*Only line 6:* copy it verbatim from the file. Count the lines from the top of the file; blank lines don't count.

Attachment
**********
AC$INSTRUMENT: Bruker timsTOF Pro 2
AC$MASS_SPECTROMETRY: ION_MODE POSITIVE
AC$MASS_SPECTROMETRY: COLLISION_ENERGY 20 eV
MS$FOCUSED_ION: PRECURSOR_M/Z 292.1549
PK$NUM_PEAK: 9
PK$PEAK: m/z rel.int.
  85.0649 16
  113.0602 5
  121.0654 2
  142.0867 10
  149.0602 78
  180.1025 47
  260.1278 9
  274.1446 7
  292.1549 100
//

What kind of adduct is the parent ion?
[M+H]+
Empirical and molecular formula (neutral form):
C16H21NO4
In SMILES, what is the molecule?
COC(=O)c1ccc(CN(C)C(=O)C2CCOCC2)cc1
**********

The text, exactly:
PK$PEAK: m/z rel.int.